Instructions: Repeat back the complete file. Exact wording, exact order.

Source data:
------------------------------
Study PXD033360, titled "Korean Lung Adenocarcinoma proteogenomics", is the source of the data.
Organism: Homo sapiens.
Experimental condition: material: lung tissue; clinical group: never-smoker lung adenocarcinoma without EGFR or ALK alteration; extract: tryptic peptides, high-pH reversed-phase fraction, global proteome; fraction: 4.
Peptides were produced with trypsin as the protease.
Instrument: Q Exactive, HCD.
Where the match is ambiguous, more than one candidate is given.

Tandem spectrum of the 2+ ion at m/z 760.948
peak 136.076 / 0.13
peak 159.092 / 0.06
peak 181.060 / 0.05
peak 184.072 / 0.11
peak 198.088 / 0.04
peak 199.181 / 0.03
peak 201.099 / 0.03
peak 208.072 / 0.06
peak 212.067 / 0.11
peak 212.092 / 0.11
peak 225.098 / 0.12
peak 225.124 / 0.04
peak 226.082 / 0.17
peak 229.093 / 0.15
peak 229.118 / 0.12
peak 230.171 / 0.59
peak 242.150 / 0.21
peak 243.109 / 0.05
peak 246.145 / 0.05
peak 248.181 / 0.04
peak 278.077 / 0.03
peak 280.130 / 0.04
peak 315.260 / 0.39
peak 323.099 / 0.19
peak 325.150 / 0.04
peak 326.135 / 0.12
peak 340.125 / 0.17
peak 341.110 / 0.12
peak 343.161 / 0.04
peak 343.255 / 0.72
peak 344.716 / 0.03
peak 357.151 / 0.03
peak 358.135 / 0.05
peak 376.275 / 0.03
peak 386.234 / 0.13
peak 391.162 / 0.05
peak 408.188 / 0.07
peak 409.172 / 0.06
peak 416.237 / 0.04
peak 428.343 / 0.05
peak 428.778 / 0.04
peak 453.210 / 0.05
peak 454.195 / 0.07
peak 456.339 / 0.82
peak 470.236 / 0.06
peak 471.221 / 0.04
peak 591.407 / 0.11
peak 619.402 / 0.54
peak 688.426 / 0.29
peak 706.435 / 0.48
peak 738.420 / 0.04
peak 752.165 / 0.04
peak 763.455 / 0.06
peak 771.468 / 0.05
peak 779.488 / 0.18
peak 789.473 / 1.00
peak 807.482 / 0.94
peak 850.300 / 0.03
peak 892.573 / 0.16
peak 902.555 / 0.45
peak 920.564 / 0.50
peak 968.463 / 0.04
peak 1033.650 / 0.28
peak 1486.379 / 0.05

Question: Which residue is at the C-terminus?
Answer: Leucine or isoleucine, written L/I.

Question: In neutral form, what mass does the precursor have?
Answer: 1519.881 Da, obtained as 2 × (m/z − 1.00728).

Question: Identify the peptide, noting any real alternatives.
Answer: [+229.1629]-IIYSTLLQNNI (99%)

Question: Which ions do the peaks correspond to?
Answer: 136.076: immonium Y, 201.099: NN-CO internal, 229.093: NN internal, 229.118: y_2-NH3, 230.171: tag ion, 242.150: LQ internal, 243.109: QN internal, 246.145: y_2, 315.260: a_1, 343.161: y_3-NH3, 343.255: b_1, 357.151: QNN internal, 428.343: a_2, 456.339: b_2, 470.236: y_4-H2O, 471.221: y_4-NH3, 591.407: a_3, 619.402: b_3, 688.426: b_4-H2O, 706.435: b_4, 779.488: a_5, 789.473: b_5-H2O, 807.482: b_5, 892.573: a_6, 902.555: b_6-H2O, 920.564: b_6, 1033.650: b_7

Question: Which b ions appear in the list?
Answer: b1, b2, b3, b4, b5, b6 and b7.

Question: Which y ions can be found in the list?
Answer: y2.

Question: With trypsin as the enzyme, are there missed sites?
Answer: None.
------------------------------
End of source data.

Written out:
Study PXD033360, titled "Korean Lung Adenocarcinoma proteogenomics", is the source of the data.
Organism: Homo sapiens.
Experimental condition: material: lung tissue; clinical group: never-smoker lung adenocarcinoma without EGFR or ALK alteration; extract: tryptic peptides, high-pH reversed-phase fraction, global proteome; fraction: 4.
Peptides were produced with trypsin as the protease.
Instrument: Q Exactive, HCD.
Where the match is ambiguous, more than one candidate is given.

Tandem spectrum of the 2+ ion at m/z 760.948
peak 136.076 / 0.13
peak 159.092 / 0.06
peak 181.060 / 0.05
peak 184.072 / 0.11
peak 198.088 / 0.04
peak 199.181 / 0.03
peak 201.099 / 0.03
peak 208.072 / 0.06
peak 212.067 / 0.11
peak 212.092 / 0.11
peak 225.098 / 0.12
peak 225.124 / 0.04
peak 226.082 / 0.17
peak 229.093 / 0.15
peak 229.118 / 0.12
peak 230.171 / 0.59
peak 242.150 / 0.21
peak 243.109 / 0.05
peak 246.145 / 0.05
peak 248.181 / 0.04
peak 278.077 / 0.03
peak 280.130 / 0.04
peak 315.260 / 0.39
peak 323.099 / 0.19
peak 325.150 / 0.04
peak 326.135 / 0.12
peak 340.125 / 0.17
peak 341.110 / 0.12
peak 343.161 / 0.04
peak 343.255 / 0.72
peak 344.716 / 0.03
peak 357.151 / 0.03
peak 358.135 / 0.05
peak 376.275 / 0.03
peak 386.234 / 0.13
peak 391.162 / 0.05
peak 408.188 / 0.07
peak 409.172 / 0.06
peak 416.237 / 0.04
peak 428.343 / 0.05
peak 428.778 / 0.04
peak 453.210 / 0.05
peak 454.195 / 0.07
peak 456.339 / 0.82
peak 470.236 / 0.06
peak 471.221 / 0.04
peak 591.407 / 0.11
peak 619.402 / 0.54
peak 688.426 / 0.29
peak 706.435 / 0.48
peak 738.420 / 0.04
peak 752.165 / 0.04
peak 763.455 / 0.06
peak 771.468 / 0.05
peak 779.488 / 0.18
peak 789.473 / 1.00
peak 807.482 / 0.94
peak 850.300 / 0.03
peak 892.573 / 0.16
peak 902.555 / 0.45
peak 920.564 / 0.50
peak 968.463 / 0.04
peak 1033.650 / 0.28
peak 1486.379 / 0.05

Question: Which residue is at the C-terminus?
Answer: Leucine or isoleucine, written L/I.

Question: In neutral form, what mass does the precursor have?
Answer: 1519.881 Da, obtained as 2 × (m/z − 1.00728).

Question: Identify the peptide, noting any real alternatives.
Answer: [+229.1629]-IIYSTLLQNNI (99%)

Question: Which ions do the peaks correspond to?
Answer: 136.076: immonium Y, 201.099: NN-CO internal, 229.093: NN internal, 229.118: y_2-NH3, 230.171: tag ion, 242.150: LQ internal, 243.109: QN internal, 246.145: y_2, 315.260: a_1, 343.161: y_3-NH3, 343.255: b_1, 357.151: QNN internal, 428.343: a_2, 456.339: b_2, 470.236: y_4-H2O, 471.221: y_4-NH3, 591.407: a_3, 619.402: b_3, 688.426: b_4-H2O, 706.435: b_4, 779.488: a_5, 789.473: b_5-H2O, 807.482: b_5, 892.573: a_6, 902.555: b_6-H2O, 920.564: b_6, 1033.650: b_7

Question: Which b ions appear in the list?
Answer: b1, b2, b3, b4, b5, b6 and b7.

Question: Which y ions can be found in the list?
Answer: y2.

Question: With trypsin as the enzyme, are there missed sites?
Answer: None.